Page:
Saturday, October 22, 2011

Rails is Not Your Application

Background: The Beginnings of My Obsession with Application Architecture and Domain Modelling

Last year I was involved in my most complex Ruby on Rails application to date that is now 23K lines of model code, 14K lines of controller code, and 4.5K lines of lib code. You get the point, let's now worry about the view code. It was during this project that I observed the pain of working within the bounds of how we typically build Rails applications. Did I mention it was slow to develop and test? During that contract and ever since, I have been obsessing about application architecture and domain modelling.

Establish an Application Interface with a Service Layer

During the time I was working on said application, I introduced the concept of Services (in the early stages I called them managers). Although a lot of domain logic was pushed into the models, there was too much application logic in the controllers. Services, co-ordinating domain models, allowed me to extract that application logic to really keep the controllers thin. I'm not sure exactly sure what prompted me to start using Service objects, but after the fact I found references to them in Martin Fowler's Patterns of Enterprise Application Architecture (P of EAA). Other frameworks such as Grails also use Services, it even has a generator for them. Services resolves the discussion (started here) on where to trigger email notifications. Add them to your Services.

In P of EAA, Randy Stafford defines the Service Layer as:

"Defines an application's boundary with a layer of services that establishes a set of available operations and coordinates the application's response in each operation."

And in a way, this definition helped me recognize another frustration I was having with how I (and most of the Rails community) was developing with Rails. There was no explicit application. Or rather, it was hard to define what the application was and hard to know how to interact with it. The application had no interface. My application was a ball of ActiveRecord objects.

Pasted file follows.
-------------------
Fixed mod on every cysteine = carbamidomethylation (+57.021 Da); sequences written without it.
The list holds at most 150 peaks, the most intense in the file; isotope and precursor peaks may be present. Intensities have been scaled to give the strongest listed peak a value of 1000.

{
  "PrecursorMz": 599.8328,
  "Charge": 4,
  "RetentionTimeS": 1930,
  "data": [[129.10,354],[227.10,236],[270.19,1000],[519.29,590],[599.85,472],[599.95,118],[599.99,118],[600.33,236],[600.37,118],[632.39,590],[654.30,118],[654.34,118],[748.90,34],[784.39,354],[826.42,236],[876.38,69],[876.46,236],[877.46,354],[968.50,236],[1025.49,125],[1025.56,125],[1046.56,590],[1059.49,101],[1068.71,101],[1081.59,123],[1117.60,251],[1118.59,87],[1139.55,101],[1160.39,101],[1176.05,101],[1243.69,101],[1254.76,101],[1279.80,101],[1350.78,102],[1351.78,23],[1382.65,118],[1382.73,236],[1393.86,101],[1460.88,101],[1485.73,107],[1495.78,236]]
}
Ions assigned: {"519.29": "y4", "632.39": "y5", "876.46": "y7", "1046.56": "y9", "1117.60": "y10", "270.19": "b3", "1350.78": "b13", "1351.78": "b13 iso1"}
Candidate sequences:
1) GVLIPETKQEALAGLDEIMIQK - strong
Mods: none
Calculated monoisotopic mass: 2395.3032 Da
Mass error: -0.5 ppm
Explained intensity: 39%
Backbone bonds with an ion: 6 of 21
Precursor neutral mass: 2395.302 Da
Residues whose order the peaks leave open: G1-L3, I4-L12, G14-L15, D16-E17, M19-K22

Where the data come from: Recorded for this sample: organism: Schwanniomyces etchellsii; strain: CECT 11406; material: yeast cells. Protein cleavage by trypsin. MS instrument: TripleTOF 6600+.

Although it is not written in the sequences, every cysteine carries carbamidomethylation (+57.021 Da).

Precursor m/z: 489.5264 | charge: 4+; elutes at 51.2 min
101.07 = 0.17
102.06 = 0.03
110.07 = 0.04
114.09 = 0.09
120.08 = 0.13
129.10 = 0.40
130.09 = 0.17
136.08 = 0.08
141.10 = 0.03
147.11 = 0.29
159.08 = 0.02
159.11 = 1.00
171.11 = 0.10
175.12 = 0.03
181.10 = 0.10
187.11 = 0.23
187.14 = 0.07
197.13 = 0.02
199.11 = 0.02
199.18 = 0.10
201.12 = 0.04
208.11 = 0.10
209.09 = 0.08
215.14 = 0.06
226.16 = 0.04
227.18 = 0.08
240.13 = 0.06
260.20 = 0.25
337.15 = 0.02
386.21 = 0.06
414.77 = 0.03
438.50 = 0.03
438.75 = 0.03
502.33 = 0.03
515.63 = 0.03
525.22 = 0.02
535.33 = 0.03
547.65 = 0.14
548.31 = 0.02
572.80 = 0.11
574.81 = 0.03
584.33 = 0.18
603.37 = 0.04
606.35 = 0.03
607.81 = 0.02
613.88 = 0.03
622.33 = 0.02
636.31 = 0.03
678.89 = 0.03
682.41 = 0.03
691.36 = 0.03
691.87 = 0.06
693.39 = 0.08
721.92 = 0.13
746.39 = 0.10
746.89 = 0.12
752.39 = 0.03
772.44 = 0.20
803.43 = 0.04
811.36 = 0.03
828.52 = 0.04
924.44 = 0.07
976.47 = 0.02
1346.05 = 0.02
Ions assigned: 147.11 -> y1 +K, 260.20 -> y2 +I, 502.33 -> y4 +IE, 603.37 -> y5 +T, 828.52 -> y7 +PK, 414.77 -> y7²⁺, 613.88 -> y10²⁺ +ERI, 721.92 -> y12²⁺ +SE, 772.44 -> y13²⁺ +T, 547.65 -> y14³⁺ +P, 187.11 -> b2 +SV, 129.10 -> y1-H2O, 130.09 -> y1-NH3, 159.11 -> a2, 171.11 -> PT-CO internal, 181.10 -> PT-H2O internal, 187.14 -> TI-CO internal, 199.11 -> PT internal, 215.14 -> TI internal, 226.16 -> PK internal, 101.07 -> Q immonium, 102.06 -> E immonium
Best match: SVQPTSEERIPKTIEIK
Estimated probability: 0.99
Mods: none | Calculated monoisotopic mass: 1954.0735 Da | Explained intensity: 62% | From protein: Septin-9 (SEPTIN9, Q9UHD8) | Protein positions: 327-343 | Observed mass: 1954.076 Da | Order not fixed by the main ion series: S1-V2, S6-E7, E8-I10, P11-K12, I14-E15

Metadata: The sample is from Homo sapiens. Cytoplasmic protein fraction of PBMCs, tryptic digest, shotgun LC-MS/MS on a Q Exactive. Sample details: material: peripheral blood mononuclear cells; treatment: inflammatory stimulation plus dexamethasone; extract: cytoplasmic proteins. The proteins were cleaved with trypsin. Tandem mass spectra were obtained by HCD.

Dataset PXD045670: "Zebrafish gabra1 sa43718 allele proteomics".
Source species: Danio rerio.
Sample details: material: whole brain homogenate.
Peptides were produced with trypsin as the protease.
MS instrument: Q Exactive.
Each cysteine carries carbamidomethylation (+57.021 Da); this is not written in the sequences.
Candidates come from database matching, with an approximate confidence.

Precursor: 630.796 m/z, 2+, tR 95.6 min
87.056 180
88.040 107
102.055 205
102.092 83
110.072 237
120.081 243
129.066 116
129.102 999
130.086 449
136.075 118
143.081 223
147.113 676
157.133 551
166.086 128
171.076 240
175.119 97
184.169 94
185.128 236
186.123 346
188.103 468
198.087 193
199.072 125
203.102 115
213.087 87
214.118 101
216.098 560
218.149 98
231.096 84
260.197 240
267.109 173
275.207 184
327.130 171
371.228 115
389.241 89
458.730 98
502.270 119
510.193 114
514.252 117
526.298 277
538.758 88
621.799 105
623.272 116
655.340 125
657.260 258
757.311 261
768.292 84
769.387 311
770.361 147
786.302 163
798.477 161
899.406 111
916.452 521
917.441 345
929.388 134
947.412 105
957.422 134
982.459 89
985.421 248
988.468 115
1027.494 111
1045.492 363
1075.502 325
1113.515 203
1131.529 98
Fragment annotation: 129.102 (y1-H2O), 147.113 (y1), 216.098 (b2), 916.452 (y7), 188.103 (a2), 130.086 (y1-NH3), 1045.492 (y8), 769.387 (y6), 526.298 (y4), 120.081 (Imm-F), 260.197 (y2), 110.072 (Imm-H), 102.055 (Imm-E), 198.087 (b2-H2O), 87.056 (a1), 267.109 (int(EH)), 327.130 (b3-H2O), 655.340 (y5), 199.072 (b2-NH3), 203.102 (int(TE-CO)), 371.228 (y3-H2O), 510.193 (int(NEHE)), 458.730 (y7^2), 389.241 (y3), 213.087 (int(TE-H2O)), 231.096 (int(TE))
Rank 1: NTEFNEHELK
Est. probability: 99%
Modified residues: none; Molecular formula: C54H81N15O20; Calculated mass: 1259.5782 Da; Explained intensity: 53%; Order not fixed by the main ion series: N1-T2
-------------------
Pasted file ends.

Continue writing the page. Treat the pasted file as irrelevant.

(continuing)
Lots of Activity in the Rails Community Regarding Domain Modelling

I haven't been the only one thinking about application architecture and domain modelling. I'm not a unique snowflake. Others in our community have too: Mike Dietz from ThoughtWorks introduce me to DCI at RailsConf 2011Andrzej Krzywda has been blogging about it before that, and Jim Gay has recently been blogging about it on this side of the pond. On another tact, Corey Haines has been been selling fast tests over the last few months. Hidden in that sales pitch of course, is a way to extract domain logic. Talking of extracting domain logic, Steve Klabnick has illustrated some practical examples.

These guys have kept me busy! I've been quietly researching this topic for over a year now. You can check out some of my tags on Delicious:

Extracting the Application from the Framework

Ok, time to finish up this post. All of the efforts describe above have been with the purpose of managing the application and domain logic in the software we build. It benefits us with faster tests and code that clearly communicates it's intent. And although the Service Layer was helping me define an interface to my application, I was only using them when my controllers methods/actions were getting heavy with application logic. Then last night, I watched the latest release of Clean Code from Uncle Bob that highlights the need to extract your application from the framework you use (he's been teasing me for a while on this topic). With my previous experience with Services, and my interest in DCI, Uncle Bob's guidance was the piece I was missing.

After taking his example pseudo code, and turning it into some Ruby/Rails example (more like snippet) I gleefully tweeted:

"Rails is not your application. It might be your views and data source, but it's not your application. Put your app in a Gem or under lib/."

I really like this approach a lot, the ability to test your application outside of the Rails stack is huge, and viewing Rails as a method to deliver my application will change the way I write code. Anyway here is the code that triggered the Tweet (see below). It's not polished, it doesn't execute, it's not 100% right, but boy it's got me thinking. It uses Services to represent Use Cases of the application, and roles containing domain logic that is mixed in contextually, extracted into a Gem, delivered via Rails. If you not a fan of the Gem idea, keep it name spaced under your lib directory.

Update: A clarification on putting your application in lib. I certainly don't mean to put it directly in lib. Name space it, lib/your_application; e.g. lib/pay_roll.

Now that I have let the code out of the bag, expect some more posts on this topic in the future where I work through and describe this code (and related ideas) in more detail.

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